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Does the use of subtherapeutic levels of penicillin in animal feed meet “responsible and judicious use” standards of the AVMA?

The American Veterinary Medical Association (AVMA) issued a press release in response to the order of Judge Theodore Katz of the US District Court, Southern District of New York, that ordered the FDA to “re-issue a notice of the proposed withdrawals” “of approval of all subtherapeutic uses of penicillin in animal feed…and, with limited exceptions, all subtherapeutic uses of oxytetracycline and chlortetracycline [the two forms of tetracycline under consideration] in animal feed” providing the relevant drug sponsors with the opportunity to request hearings (see http://agpolicy.org/weekcol/609.html).

In its press release the AVMA “reaffirmed its support of the responsible use of antibiotics in food animals after a federal court ruling demanded that the U.S. Food and Drug Administration (FDA) start proceedings to withdraw approval of certain uses of antibiotics used in food production.”

“‘The AVMA acknowledges the growing concern regarding antimicrobial use and resistance in animals and people, and supports the judicious use of antimicrobials to maximize public and animal health benefits while minimizing risks,’ said AVMA Chief Executive Officer Dr. Ron DeHaven. ‘The judicious use of antimicrobials plays a key role in preserving the health of our nation’s food animals and the safety of our nation’s food supply. Many agree that there is a need for greater veterinary oversight of antimicrobial use in food-producing animals, and the AVMA is currently working with the FDA [US Food and Drug Administration] to develop practical means to increase this veterinary oversight.’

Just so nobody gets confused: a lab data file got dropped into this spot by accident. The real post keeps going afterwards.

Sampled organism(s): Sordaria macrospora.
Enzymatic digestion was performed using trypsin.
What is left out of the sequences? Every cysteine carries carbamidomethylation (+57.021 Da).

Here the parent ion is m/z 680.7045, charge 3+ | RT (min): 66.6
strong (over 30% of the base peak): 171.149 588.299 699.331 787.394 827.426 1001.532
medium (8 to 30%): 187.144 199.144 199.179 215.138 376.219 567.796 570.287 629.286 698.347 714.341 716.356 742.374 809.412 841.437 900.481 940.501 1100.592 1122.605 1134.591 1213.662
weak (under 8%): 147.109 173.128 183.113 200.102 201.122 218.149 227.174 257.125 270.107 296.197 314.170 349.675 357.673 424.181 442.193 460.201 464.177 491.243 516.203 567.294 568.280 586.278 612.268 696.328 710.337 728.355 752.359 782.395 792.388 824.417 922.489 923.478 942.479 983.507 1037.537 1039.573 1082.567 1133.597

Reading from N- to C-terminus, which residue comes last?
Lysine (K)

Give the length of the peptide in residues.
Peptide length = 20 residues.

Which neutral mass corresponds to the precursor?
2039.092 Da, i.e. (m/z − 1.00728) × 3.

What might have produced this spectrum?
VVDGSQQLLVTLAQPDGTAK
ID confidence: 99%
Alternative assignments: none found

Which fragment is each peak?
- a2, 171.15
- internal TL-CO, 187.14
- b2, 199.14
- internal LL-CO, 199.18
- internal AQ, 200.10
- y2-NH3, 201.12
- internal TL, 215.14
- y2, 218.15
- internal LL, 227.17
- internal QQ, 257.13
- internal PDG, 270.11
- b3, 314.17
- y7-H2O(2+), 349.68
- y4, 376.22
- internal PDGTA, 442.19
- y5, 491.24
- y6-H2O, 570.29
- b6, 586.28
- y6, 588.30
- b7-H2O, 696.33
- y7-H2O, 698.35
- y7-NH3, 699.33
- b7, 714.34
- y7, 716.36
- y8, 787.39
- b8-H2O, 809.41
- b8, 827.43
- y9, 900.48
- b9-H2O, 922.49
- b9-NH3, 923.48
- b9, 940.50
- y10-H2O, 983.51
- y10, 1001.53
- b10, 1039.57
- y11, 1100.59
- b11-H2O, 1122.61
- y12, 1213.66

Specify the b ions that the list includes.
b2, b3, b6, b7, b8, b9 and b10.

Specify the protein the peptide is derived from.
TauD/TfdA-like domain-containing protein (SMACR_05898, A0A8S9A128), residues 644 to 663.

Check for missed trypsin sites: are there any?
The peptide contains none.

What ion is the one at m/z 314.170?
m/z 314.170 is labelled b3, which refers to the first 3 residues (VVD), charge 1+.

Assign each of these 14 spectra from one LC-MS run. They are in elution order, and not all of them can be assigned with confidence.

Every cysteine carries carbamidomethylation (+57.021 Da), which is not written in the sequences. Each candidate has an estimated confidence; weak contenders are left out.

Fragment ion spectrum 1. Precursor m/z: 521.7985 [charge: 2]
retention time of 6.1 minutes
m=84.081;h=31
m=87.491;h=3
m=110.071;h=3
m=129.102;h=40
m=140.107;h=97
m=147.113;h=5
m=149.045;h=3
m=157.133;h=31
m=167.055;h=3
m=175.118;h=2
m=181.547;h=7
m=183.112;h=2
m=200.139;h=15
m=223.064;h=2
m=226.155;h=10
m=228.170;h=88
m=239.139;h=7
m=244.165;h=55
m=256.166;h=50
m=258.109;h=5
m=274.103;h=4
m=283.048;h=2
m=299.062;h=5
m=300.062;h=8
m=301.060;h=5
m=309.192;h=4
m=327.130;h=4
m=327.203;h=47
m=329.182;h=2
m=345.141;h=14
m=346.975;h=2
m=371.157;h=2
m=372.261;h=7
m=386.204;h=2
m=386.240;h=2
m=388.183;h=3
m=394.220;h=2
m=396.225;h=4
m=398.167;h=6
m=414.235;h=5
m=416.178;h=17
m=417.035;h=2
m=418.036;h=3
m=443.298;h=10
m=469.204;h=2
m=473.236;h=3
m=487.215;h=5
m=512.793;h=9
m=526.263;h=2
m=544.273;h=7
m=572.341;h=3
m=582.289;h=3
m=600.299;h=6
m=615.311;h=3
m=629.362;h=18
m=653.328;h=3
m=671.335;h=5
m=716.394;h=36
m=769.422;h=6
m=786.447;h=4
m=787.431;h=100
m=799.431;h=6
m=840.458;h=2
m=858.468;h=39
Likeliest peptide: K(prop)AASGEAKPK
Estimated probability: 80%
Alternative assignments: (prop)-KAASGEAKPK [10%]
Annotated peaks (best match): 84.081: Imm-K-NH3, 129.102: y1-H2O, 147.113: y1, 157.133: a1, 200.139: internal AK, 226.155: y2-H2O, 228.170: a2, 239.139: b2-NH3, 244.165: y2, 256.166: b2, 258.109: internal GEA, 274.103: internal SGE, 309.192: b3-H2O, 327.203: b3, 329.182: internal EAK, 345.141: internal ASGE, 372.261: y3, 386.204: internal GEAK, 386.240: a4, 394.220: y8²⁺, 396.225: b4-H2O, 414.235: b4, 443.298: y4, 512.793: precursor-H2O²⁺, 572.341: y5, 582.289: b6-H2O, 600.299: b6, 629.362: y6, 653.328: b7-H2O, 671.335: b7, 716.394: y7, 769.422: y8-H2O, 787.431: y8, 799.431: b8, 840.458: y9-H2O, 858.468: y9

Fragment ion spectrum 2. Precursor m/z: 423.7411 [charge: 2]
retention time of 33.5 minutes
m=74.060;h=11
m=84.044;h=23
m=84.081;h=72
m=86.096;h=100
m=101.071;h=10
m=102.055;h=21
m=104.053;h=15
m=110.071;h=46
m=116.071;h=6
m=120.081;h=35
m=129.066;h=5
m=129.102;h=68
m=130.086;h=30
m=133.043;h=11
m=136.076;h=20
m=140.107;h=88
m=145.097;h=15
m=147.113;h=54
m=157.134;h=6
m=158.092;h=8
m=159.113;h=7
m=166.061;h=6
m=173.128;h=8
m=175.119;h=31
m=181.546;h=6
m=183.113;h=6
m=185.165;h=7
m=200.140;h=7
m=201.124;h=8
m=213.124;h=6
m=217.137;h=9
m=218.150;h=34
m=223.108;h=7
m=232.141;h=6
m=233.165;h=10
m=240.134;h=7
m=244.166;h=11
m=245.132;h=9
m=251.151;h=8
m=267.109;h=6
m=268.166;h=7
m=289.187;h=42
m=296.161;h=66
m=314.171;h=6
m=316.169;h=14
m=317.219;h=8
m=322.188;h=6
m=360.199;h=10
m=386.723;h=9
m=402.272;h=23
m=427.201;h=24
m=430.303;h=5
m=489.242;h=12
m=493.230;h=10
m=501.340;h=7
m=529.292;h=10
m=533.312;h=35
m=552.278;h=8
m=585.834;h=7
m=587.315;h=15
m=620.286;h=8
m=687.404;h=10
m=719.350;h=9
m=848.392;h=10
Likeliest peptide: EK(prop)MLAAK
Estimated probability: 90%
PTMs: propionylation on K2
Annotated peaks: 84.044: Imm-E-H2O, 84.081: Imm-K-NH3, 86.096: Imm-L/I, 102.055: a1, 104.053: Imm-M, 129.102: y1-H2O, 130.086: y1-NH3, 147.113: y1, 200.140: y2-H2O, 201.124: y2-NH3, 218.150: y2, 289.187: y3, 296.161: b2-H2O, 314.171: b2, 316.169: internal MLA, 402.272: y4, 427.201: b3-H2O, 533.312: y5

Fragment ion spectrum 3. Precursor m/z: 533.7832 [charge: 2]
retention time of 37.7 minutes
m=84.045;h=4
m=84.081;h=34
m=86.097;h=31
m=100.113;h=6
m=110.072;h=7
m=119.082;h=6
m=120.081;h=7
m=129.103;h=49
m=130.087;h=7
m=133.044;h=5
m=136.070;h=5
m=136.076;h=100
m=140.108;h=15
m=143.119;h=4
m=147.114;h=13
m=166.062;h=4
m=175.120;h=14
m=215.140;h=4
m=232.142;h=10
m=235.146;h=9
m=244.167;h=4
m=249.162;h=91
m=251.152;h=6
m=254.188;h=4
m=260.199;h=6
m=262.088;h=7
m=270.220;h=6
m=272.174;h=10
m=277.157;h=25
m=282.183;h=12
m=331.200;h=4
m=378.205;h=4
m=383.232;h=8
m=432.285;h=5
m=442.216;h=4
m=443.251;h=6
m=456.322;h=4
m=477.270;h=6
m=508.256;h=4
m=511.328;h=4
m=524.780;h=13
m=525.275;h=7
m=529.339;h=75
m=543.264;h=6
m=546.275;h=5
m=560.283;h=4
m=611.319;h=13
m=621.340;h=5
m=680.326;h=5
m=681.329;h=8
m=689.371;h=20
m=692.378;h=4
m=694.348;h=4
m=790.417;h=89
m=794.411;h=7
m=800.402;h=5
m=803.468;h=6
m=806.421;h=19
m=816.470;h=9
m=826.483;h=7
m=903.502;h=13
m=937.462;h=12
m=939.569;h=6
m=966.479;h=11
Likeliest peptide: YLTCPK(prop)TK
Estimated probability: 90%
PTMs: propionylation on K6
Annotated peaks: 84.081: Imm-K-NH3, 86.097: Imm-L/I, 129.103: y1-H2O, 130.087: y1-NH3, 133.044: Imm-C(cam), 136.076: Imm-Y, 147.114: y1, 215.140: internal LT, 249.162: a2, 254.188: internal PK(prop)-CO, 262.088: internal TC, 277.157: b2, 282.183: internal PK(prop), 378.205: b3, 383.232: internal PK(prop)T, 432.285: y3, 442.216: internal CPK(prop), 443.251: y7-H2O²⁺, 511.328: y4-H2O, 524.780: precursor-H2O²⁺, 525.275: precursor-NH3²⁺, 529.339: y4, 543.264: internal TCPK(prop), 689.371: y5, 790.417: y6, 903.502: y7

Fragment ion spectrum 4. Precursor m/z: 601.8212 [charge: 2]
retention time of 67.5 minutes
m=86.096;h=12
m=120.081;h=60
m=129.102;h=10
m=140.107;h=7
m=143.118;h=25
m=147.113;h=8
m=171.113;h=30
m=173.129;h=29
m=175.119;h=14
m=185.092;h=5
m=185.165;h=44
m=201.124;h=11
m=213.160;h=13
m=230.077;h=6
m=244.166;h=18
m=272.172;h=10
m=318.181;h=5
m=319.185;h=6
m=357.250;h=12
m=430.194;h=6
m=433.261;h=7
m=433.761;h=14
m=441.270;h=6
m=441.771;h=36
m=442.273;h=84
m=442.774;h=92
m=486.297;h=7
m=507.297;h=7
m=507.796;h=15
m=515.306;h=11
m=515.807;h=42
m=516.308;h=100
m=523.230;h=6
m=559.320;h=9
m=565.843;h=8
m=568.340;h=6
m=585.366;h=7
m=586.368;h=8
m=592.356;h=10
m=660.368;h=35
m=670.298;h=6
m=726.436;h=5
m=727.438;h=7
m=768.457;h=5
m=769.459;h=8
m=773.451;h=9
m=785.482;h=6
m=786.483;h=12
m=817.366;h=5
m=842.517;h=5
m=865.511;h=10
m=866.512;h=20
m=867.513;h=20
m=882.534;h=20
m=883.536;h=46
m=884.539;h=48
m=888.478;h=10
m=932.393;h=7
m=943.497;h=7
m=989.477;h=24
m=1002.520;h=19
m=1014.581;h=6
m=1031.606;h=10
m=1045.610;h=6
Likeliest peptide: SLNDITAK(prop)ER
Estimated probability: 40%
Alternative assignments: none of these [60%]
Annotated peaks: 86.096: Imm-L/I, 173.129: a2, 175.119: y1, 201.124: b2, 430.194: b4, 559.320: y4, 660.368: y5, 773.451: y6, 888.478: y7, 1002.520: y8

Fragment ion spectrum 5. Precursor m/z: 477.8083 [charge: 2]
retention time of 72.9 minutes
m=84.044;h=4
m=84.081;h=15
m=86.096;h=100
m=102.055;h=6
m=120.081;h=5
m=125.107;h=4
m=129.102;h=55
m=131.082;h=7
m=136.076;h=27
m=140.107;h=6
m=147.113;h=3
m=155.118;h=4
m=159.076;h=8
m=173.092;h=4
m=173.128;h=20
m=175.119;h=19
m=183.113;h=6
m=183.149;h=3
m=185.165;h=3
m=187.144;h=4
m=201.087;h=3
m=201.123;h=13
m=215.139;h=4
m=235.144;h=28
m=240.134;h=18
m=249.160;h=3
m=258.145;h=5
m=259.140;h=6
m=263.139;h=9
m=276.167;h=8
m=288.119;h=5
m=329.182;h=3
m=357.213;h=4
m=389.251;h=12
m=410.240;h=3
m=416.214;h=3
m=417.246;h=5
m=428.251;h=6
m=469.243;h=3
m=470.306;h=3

“DeHaven cautioned, however, that any decision to withdraw approval or ban any antimicrobial uses should be based on solid science and risk-based assessment, and not on anecdotal reports and speculation.

“‘It is crucial that safe and effective antimicrobials remain available for use in veterinary medicine to ensure the health and welfare of animals and, consequently, the health of humans,’ DeHaven said. ‘The AVMA will continue to work closely with the FDA to formulate a sound, science-based strategy to deal with this complex issue.’”

While DeHaven can argue for continued work with the FDA and the use of a risk-based assessment, as a former high-ranking USDA APHIS (Animal and Plant Health Inspection Service) official must know that Judge Katz is restricted to basing his ruling on the law.

To clarify that legal standard one first needs to understand the current FDA position on antibiotic use in food-producing animals.